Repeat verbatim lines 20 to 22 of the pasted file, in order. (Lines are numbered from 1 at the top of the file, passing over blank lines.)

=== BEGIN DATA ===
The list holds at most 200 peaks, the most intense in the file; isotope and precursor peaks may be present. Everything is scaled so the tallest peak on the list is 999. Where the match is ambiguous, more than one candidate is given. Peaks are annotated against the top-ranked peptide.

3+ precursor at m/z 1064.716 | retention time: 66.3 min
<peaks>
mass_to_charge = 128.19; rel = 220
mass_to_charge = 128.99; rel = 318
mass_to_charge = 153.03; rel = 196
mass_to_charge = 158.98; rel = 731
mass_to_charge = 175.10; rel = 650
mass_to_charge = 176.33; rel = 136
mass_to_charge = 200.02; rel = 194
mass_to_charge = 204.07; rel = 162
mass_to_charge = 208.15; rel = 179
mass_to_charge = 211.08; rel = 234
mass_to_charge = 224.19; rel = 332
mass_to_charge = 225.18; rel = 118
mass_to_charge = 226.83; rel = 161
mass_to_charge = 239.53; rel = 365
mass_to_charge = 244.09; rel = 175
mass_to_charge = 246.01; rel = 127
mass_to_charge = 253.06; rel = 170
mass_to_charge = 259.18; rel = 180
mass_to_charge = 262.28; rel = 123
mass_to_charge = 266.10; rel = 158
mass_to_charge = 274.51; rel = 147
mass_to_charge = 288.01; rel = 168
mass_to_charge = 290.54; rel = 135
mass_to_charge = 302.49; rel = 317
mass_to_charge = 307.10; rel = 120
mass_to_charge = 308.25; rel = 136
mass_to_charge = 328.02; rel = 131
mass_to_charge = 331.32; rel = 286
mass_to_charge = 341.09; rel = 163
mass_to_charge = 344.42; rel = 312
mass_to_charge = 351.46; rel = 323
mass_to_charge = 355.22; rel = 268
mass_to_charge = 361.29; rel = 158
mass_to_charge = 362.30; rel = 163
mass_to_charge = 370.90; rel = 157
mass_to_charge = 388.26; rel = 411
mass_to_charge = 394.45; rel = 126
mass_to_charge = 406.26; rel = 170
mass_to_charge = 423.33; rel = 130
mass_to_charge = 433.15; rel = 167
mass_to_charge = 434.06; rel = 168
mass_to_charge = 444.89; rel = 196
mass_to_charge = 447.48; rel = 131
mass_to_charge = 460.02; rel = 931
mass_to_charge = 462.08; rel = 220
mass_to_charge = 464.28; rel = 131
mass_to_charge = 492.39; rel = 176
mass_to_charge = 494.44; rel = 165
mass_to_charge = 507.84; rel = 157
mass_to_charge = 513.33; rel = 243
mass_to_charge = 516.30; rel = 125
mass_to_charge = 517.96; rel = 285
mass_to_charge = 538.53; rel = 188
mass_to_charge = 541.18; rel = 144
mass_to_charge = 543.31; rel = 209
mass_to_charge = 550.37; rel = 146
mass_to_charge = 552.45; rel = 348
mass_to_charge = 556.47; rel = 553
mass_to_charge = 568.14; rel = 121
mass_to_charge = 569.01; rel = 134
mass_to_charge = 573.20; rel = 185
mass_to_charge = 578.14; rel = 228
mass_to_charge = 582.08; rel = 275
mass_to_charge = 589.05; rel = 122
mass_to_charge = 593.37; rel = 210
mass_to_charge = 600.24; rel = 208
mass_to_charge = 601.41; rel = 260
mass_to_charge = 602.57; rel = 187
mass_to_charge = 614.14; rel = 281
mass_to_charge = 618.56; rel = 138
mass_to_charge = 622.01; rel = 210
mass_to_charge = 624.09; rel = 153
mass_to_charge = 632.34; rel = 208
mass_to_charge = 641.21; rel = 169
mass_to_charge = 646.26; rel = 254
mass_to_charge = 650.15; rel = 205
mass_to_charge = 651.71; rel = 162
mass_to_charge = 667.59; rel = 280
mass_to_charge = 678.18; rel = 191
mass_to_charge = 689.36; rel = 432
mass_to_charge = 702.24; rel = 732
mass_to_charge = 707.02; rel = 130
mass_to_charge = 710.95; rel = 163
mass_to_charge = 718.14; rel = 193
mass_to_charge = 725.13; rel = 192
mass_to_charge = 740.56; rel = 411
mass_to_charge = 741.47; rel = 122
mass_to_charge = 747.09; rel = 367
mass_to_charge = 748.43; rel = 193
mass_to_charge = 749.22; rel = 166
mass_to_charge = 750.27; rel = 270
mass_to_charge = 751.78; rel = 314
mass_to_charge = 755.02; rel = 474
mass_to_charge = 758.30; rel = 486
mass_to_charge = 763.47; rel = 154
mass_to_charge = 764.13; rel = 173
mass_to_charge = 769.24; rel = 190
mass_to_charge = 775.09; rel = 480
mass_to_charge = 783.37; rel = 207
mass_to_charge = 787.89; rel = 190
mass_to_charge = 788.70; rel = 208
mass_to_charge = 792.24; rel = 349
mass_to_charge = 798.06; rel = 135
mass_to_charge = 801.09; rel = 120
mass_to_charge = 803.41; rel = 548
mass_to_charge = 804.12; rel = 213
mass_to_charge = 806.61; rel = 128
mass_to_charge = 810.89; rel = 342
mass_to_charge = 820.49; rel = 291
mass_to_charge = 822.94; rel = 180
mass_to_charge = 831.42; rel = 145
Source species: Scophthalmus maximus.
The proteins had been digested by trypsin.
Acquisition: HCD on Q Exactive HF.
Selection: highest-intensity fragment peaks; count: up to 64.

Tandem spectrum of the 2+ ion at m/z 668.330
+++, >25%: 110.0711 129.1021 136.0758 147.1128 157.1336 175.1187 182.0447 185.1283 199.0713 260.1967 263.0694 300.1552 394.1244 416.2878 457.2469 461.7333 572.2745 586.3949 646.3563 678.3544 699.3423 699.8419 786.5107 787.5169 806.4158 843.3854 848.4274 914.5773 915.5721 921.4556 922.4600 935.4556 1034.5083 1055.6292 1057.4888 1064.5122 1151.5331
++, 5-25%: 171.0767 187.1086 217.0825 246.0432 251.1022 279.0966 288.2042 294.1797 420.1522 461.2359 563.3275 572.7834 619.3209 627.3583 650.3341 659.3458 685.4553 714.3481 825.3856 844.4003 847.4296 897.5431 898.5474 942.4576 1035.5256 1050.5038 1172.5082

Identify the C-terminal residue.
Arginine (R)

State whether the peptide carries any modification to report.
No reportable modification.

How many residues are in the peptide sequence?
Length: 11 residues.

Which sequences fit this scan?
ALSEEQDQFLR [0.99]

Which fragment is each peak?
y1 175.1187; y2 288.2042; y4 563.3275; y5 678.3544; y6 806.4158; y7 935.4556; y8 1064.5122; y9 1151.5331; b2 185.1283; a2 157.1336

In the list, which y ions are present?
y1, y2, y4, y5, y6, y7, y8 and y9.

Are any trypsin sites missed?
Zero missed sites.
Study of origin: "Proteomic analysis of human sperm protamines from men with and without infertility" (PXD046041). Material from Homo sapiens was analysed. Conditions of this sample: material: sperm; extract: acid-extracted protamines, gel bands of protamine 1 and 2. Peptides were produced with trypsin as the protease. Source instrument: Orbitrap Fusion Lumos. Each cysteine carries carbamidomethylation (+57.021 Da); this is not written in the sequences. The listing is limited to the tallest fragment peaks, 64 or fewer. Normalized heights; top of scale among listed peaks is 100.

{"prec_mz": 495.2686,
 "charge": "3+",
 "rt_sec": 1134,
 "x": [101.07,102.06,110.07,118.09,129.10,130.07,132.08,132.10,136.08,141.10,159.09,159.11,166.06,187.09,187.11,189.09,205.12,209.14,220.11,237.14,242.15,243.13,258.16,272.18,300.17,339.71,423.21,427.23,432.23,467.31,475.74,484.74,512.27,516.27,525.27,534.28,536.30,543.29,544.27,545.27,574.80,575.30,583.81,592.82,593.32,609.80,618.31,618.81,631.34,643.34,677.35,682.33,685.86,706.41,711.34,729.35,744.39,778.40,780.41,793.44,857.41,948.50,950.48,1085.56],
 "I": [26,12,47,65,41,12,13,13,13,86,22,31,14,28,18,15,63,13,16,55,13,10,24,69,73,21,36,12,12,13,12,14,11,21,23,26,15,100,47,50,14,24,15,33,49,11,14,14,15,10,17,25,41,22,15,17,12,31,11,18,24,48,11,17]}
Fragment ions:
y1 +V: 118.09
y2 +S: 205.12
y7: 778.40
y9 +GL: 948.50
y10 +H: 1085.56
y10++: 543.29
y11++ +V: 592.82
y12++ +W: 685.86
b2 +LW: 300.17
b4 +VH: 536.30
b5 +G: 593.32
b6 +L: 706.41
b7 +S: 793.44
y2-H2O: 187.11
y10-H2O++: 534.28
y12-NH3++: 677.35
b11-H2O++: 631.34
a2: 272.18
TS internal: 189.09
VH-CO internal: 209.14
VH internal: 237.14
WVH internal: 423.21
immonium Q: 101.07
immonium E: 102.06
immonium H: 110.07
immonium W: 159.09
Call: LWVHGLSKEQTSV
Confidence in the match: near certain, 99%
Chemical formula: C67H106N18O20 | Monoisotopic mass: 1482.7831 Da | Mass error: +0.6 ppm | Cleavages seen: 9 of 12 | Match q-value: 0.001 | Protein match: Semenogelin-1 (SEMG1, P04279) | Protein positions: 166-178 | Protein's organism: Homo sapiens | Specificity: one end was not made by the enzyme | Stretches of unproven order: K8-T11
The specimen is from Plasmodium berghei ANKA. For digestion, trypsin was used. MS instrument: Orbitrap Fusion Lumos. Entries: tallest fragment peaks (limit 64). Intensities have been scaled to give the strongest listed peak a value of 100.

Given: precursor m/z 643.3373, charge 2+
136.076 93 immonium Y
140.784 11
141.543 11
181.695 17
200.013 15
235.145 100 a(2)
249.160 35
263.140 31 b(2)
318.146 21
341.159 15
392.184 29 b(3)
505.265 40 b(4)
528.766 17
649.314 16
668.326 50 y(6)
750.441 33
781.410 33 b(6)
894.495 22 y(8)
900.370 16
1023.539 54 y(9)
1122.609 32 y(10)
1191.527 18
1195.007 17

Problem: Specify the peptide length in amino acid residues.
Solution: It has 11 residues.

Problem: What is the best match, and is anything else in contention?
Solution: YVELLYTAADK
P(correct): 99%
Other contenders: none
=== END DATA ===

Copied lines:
mass_to_charge = 253.06; rel = 170
mass_to_charge = 259.18; rel = 180
mass_to_charge = 262.28; rel = 123